We Are Serenades
Alex Kemp, Milow
2220 Beverly Blvd
Los Angeles, CA, 90057
Doors 8:00PM / Show 9:00PM
This event is 21 and over
We Are Serenades
It started like a bit of a love affair.
A chance meeting between two sultry leaders of two travelling packs of musicians, stealing glances on the sly at a truck stop somewhere along the Autobahn. A short and shy conversation, sweetly cramped by mutual admiration, and the first ice was broken. Once back home in Stockholm Sweden, the two continued to run into one another, in clubs and bars, always at night, they were an artful smash-up waiting to happen.
Adam Olenius, having toured tirelessly around the world with his band Shout Out Louds for years, and Markus Krunegard, a prolific staple of musical Sweden both with his band Laakso and as a solo star, somehow found common grounds in a bit of a longing for unbroken territory. Songs were written here and there, in between tours, over the phone, before and after late outings on the town, and all that was certain was that these two champions in their opposing corners of the ring were equally dead set on teaming up. It was just a matter of time.
That time finally came in the winter of 2010/2011. Olenius and Krunegard picked out a studio where they spent two months compiling the bits and pieces they had accumulated over the past 4 years into a full length album under the name WE ARE SERENADES.
Band members say: "We set something like a dogma to follow. Repetitiveness, both of us singing at the same time, a bombastic, walkable beat. We found a common voice, declamatory and, well… a bit sacral. We were both used to running the show more or less, these rules helped us move past that!"
The album Criminal Heaven ended up consisting of 10 songs, all constructed according to the gospel of Markus and Adam. Having spent many a month on the creation of the album it was only natural that quite a few od the songs in their finished form came to represent the coming and going of a season – first international single Come Home being the most barefaced example with its sincere nudge at a Christmas spend away from loved ones. Particularly in songs like Birds and Oceans, another near – religious key element to the band's sound comes into play. A common infatuation with nature, possibly stemming from Markus' roots in the scarce lands of northern Finland and Adam's natively Swedish passion for the great outdoors, is as resent in the songs as the obvious love of an anciently ice ridden wall of sound.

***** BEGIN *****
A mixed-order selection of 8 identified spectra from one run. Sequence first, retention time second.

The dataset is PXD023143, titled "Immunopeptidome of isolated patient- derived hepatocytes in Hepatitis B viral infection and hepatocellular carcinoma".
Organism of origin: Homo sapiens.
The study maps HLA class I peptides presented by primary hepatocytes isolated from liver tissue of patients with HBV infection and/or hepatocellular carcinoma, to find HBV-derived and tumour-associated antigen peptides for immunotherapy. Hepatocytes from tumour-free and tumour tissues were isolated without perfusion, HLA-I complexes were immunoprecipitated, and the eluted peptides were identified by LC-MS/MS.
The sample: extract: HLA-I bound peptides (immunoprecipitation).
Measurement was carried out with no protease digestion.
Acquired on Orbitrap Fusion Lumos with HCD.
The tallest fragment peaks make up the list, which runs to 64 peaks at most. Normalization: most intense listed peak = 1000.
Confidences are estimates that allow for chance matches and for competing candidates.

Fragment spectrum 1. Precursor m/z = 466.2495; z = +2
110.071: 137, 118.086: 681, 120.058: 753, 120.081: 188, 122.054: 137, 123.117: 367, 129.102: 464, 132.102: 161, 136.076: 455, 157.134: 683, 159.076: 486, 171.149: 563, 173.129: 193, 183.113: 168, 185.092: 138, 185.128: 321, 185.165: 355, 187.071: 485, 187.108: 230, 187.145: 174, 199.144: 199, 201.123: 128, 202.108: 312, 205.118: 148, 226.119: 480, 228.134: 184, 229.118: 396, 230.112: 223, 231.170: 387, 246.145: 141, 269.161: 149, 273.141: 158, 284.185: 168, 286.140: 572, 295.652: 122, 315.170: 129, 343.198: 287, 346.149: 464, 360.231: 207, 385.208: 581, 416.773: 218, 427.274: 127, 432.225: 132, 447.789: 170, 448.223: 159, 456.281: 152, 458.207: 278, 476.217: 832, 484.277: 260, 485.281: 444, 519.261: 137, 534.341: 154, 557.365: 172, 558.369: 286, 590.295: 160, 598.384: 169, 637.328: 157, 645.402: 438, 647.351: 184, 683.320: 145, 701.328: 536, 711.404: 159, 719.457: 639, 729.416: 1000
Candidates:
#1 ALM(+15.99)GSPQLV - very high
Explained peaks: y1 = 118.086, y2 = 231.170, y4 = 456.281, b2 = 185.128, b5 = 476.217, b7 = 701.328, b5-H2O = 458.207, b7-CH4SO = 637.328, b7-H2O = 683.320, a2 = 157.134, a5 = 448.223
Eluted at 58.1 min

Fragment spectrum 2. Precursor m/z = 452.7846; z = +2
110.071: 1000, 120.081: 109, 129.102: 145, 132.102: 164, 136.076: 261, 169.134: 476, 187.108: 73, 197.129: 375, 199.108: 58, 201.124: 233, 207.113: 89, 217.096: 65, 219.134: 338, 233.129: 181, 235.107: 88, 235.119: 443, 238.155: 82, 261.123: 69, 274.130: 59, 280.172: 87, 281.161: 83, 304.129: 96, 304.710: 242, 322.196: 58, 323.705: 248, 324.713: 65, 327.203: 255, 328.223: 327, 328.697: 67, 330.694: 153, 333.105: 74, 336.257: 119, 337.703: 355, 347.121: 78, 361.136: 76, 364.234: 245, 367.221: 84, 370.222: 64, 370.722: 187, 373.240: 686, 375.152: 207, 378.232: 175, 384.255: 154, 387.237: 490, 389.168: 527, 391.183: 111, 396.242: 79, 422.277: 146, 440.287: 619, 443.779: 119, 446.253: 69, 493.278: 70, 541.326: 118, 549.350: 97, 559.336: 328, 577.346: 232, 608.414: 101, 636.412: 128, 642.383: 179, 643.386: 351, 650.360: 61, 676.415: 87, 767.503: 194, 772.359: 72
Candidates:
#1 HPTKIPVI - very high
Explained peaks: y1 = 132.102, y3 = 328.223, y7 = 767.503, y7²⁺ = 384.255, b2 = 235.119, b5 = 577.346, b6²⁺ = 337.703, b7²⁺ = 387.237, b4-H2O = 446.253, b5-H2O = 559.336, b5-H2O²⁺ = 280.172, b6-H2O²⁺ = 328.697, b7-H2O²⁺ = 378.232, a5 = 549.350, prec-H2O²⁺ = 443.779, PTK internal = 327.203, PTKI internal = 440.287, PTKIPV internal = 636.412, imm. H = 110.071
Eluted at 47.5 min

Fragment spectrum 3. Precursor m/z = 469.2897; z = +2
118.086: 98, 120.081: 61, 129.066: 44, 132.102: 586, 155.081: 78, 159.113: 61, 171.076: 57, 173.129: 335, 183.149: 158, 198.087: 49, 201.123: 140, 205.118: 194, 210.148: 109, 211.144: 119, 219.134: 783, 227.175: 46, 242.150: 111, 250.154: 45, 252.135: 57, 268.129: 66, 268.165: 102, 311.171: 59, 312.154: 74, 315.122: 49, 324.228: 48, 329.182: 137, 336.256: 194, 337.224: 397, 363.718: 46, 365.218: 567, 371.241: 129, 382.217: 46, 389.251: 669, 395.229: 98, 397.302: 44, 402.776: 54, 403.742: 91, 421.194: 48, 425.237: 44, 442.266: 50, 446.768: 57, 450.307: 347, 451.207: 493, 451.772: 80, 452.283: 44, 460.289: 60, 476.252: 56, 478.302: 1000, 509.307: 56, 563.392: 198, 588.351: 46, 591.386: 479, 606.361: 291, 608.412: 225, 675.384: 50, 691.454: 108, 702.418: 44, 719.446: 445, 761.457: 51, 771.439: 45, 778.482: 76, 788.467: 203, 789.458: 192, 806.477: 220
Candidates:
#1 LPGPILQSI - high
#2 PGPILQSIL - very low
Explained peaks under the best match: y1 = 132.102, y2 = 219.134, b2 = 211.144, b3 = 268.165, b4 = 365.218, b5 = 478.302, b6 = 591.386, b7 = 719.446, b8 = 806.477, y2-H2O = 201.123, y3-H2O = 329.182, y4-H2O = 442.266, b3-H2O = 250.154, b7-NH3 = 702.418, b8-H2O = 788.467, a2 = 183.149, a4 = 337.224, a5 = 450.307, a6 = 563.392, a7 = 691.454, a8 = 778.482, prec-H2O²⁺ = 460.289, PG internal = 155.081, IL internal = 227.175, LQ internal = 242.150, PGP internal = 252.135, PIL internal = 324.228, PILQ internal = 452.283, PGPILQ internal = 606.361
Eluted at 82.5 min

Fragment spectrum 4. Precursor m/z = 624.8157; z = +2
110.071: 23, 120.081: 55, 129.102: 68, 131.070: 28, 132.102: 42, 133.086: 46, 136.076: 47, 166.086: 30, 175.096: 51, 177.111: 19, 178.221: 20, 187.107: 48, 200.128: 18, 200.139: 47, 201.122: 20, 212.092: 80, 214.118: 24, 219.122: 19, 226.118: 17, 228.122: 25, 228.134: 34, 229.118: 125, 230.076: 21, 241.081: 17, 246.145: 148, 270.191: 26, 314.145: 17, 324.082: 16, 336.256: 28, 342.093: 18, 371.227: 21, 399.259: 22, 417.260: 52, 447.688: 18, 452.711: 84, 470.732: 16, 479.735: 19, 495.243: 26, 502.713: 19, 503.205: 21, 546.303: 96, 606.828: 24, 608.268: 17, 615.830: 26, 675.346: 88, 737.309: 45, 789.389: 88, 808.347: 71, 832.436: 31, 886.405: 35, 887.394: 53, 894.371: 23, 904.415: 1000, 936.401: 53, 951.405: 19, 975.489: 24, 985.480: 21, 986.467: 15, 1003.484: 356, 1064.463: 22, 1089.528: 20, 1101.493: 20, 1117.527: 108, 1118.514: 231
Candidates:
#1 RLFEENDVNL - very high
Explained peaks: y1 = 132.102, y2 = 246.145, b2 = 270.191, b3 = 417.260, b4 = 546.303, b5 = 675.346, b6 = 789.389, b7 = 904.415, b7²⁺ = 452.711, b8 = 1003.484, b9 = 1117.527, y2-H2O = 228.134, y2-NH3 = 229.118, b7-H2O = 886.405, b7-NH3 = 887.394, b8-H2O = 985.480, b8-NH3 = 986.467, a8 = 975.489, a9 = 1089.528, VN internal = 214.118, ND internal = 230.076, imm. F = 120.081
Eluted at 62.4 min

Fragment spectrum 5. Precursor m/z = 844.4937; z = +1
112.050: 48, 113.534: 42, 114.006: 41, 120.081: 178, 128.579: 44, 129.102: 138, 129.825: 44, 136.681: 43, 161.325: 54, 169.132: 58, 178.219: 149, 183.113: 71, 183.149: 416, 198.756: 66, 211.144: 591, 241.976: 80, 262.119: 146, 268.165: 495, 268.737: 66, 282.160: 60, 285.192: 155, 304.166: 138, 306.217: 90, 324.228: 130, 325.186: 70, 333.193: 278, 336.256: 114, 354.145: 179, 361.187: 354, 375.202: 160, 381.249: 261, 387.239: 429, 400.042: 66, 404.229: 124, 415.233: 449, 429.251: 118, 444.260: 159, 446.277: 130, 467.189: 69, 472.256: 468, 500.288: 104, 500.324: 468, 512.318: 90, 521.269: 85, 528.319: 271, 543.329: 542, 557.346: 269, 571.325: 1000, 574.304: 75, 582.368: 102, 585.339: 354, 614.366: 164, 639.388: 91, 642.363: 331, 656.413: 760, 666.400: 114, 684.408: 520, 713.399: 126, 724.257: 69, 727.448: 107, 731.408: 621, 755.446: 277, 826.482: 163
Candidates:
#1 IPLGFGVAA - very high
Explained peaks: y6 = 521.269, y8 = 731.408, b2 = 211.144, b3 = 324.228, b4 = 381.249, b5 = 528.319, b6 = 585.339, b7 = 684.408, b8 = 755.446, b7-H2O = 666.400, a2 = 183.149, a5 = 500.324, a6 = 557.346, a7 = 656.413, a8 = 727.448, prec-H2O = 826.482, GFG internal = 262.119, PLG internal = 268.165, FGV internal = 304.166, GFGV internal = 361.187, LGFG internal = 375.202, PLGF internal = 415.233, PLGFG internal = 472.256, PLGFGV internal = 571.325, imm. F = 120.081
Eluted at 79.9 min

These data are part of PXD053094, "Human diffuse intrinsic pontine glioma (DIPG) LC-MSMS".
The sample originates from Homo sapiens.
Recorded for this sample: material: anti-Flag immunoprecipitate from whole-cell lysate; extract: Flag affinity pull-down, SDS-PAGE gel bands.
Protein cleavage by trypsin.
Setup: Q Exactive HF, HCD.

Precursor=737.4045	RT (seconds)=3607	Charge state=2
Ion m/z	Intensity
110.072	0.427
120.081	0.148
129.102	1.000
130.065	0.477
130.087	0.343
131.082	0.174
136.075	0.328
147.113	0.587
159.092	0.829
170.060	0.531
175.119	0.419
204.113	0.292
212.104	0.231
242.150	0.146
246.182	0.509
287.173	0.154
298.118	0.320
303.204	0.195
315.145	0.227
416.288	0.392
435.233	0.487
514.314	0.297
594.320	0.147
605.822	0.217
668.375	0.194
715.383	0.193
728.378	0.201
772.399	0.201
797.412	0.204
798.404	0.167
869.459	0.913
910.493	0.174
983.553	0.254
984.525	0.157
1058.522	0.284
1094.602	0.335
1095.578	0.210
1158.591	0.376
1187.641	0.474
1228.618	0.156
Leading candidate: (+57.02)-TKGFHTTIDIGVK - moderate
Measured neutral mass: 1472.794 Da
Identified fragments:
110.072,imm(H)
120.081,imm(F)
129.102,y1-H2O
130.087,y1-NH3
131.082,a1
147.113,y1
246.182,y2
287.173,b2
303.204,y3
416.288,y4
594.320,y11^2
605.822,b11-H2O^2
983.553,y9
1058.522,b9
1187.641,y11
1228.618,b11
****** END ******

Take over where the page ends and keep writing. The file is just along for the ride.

Picked up by the legendary once punk, the new wave, then just plain ingenious label Stranded in Sweden, followed by a worldwide deal with similarly prestigious US Interscope label Cherrytree Records (Feist, Robyn etc). We Are Serenades proudly carry on a long tradition of Swedish made, well-crafted, stylish and clever pop music loved by generations of connoisseurs and outsiders alike.
Krunegard and Olenius may have spent their musical childhoods each in his own neck of the woods, but for We Are Serenades the future seems to hold plenty of wide open spaces and a world o opportunities to break new territory and preach their credo as one tight unit. And it looks like this one is going to be the type o love affair that stands the tides of time.
ALEX KEMP cut his teeth playing in the seminal East coast indie pop band SMALL FACTORY, sharing bills with bands like Yo La Tengo, Unrest, and Galaxy 500. After relocating to Chicago, he helped to form ASSASSINS, one of the greatest bands that never was. They opened for New Order and Duran Duran, but their label was shut down and the record got locked up by the lawyers. Free at last, he's cooking up his own speedball of joyous melodies, opaque imagery, and danceablility. Imagine Conner Oberst singing a Lauryn Hill track at a karaoke bar in K town, and its way late and you're way drunk. Its like that, but the hangover is optional.